Judge Cristina Perez (Photo/Michael Maples Photography)

Six Figures: Judge Cristina Perez gives her 4 steps to empowerment

Cristina Perez woke up at 5am this morning, like she does every morning, but she says, “Who cares?” She’s a busy lady with lots to accomplish in her day. She doesn’t see it as a chore, but more like a privilege.

The Colombian-American judge has already won three Emmy Awards for “Cristina’s Court.” Now in her mid-40’s, the first television judge to ever cross over from Spanish to English-language TV is starting a new nationally syndicated court show entitled “Justice For All With Judge Cristina Perez” premiering September 17. Having successfully decided more than 2,000 cases in her career, she says what helped her most was her family’s history and values. She will be sharing her secrets of empowerment in the Student Leadership Summit at Expo Americas in Kansas City on September 15.

“I always tell people that my biggest strength is what people think my biggest weakness is,” says Perez. “When I started practicing law, what was against me was that I was a woman and Latina. For me, that became my greatest asset — my greatest strength. That was what really drove me to really find myself and made me unique. I was able to connect with people because of it.”

Perez says her mother always knew that she would pursue law, because whenever her sister and brother would get into a fight, she’d be the one arbitrating. However, Perez says what ultimately drove her to become an attorney dates back to her youth, her family being recent immigrants to the U.S., and her dad being unjustly judged.

“He came here and didn’t speak the language very well, and became a janitor,” Perez says about her father who is now a doctor. “He was judged by his accent, not by his worth as a human being, not by his life as a professional. But to this day, it didn’t affect him. It propelled him every day.”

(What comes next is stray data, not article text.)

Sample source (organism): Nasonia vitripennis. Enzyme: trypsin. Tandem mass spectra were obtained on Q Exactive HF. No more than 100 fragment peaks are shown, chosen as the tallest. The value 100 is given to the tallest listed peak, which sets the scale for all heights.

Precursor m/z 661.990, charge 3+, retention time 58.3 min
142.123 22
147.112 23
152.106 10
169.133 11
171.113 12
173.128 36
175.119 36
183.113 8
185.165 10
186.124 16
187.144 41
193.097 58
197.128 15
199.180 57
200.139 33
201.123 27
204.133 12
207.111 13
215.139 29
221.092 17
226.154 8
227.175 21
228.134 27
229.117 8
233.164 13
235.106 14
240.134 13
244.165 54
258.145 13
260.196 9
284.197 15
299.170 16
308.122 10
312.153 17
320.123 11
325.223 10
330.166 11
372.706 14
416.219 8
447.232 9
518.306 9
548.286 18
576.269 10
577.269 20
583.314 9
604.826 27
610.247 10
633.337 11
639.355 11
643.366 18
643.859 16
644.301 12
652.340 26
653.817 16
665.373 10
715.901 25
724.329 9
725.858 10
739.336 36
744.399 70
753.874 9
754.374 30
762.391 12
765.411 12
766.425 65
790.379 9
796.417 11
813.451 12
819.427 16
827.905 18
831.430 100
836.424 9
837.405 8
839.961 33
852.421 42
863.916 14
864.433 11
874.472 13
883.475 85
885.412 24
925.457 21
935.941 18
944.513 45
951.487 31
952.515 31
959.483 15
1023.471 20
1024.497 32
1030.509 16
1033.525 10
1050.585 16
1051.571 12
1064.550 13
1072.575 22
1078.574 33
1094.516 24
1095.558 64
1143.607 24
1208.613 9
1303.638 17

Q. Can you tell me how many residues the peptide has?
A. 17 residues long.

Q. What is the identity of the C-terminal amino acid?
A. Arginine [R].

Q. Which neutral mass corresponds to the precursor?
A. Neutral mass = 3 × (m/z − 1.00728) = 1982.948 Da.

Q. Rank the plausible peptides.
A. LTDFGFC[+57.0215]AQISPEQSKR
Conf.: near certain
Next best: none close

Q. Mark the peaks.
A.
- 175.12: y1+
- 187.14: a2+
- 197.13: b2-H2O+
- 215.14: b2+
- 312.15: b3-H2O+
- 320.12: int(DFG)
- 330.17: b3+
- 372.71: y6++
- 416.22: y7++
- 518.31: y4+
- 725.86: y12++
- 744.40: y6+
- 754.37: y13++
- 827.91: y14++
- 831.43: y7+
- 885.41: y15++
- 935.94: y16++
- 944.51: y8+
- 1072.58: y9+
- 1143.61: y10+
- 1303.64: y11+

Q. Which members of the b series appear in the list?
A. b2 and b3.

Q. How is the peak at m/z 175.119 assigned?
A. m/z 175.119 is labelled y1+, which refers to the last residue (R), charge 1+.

She says this is only one of the lessons her parents taught her on how to become an empowered woman. Perez says these are the four most important lessons she aims to pass on to her 9-year-old daughter and other women:

1 – Be resourceful. – Find solutions, but also have the confidence to share it with others. As women, we are problem solvers. Understand that.

2- Have strength of spirit. – It’s something very internal that people have to find within themselves. My mother perhaps is the most empowered woman I know, because of how she makes others feel. She gives them security and makes them feel comfortable.

3- Be dedicated and have passion for what you do. – If you don’t have passion, then it just becomes routine to you. If you have passion, you’ll go to work everyday with a renewed spirit, and that’s what will differentiate you. I think when you have that, it empower others.

4 – Don’t take no for an answer. – Don’t let anybody tell you “You cannot,” because only you can decide that.

Perez says when she addresses the first and second generation immigrant youth at the Student Leadership Summit, she aims to remind them that President Obama passed deferred action because he saw their strength of spirit.

“I’ll talk about how we come from a culture that believes that children are the evidence of who we are going to be,” says Perez. “I’m not going to talk to them about things they don’t know, but things they might be afraid to acknowledge. If they’re not proud, someone needs to remind them of that.”

The lighthearted judge says she considers it an honor to do her job, which basically entails reminding people of what our parents taught us.

“You have to behave, say I’m sorry when you have to, and then there’s forgiveness,” says Perez. “I love my life, because of the struggles my father has been through. The first time I won an Emmy it was for my parents, because I did exactly what they taught me.”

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